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Government bloat: societal divide

Government bloat: societal divide

In his writing regarding the ratio of federal employees to federal contractors (1.5 million : 15 million), economic historian and professor Brian Domitrovic argued that the contractor bubble is rooted in a desire to undermine the private sector. His argument is that federal contractors are in reality federal employees under a different name. The root of Domitrovic’s thesis lies in American…

Low entry threshold, or affirmative action: a case study

Low entry threshold, or affirmative action: a case study

Over the 2010s, a pointless drama played out in the American Supreme Court - twice. A young woman, Abby Fisher, filed a personal injury lawsuit against University of Texas at Austin for not admitting her as an undergraduate. In fairness to Fisher, it turned out that the suit was the concoction of adults in her life who wanted it to become the landmark case that would bring down institutional…

Caveat emptor: Or credulity's reward

Caveat emptor: Or credulity's reward

At the end of April 2019, a 28-year old confidence woman, Anna Sorokin, received a lengthy prison sentence for fraud. The sequence of events was cinematic in terms of the audacity of her swindle, which the courts concluded to be well in excess of $250,000. Using the alias Anna Delvey and claiming to be a German trust-fund baby, over the course of four years she materialized for periods in New…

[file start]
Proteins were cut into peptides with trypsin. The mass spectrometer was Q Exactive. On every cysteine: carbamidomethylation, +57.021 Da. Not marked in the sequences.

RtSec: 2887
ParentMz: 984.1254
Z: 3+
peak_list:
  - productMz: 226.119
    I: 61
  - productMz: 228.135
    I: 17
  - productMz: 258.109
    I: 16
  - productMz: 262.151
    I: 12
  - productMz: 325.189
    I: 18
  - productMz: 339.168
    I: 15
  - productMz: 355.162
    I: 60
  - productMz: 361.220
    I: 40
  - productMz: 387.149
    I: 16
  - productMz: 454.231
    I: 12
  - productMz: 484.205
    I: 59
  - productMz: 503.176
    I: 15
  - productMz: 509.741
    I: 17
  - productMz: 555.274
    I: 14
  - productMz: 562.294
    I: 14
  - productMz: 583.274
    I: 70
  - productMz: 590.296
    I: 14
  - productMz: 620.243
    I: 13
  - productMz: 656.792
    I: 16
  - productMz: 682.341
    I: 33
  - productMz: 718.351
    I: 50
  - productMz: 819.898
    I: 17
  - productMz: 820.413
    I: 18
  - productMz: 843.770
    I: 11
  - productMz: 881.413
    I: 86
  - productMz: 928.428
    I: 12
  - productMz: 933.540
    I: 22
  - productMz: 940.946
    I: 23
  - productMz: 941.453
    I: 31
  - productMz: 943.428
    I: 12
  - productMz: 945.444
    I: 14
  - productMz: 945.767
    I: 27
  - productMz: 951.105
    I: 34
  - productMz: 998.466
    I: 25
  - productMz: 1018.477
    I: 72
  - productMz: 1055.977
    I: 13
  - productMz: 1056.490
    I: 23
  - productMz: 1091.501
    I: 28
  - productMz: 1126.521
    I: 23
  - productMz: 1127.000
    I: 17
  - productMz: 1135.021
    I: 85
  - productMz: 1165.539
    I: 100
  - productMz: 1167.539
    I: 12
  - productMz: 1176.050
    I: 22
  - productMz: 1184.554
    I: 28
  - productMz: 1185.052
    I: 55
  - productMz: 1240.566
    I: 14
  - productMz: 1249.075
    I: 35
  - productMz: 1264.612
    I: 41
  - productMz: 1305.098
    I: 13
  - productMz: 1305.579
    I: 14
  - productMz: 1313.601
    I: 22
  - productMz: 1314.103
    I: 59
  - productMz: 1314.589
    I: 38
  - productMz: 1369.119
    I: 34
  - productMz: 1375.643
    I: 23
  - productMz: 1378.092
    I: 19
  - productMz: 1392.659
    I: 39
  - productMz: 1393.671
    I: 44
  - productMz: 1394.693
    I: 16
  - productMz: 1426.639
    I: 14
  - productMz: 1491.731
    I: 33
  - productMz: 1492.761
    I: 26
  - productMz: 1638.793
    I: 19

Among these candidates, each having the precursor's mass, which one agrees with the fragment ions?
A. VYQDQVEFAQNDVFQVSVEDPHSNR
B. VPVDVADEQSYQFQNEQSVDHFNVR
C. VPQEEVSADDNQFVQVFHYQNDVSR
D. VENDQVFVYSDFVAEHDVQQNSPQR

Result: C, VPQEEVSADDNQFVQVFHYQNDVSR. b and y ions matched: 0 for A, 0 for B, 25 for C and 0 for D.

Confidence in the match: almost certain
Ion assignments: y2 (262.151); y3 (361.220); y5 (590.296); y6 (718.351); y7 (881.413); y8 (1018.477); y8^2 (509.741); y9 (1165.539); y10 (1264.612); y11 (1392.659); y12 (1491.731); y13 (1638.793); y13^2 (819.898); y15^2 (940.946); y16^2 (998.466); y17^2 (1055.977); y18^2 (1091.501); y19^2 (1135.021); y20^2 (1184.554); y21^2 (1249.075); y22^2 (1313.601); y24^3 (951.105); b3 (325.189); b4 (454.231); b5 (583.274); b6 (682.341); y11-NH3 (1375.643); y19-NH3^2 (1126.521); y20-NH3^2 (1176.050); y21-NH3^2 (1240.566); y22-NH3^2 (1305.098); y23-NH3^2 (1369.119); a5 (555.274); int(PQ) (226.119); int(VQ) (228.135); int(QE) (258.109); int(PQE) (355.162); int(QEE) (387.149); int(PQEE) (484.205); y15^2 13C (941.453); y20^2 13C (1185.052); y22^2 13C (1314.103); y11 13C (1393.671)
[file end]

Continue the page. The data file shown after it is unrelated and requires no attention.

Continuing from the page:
"Access" to upward mobility: A case study

"Access" to upward mobility: A case study

In June 2016, the New York Times published an exposé on Valparaiso University School of Law and their process for recruiting new students. The piece provoked a polemic on the subject of the place of markets and government intervention in education because it revealed that the problematic practices employed by the school were simply standard for a certain level of institution. It was a very…

A neglected hero - worthy of the admiration given the Founding Fathers: part II

A neglected hero - worthy of the admiration given the Founding Fathers: part II

Grover Cleveland’s reforms, both real and abortive, during his first term (1885 – 1889) cost him his mandate in the 1889 election. Despite the efficacy with which he shrank the federal government, his resolute disregard toward special interests, and his focus on constitutional limits and fiscal responsibility, he became very unpopular with the majority of the electorate.…

A neglected hero: part I

A neglected hero: part I

American President Grover Cleveland (1837 – 1908) is rather neglected in the sequence of US leaders. For schoolchildren, he appears as the man who was both the 22nd and the 24th president – he lost his reelection bid the first time to Benjamin Harrison but then defeated Harrison in his reelection bid four years later. Cleveland deserves to be remembered for much more than his dramatic…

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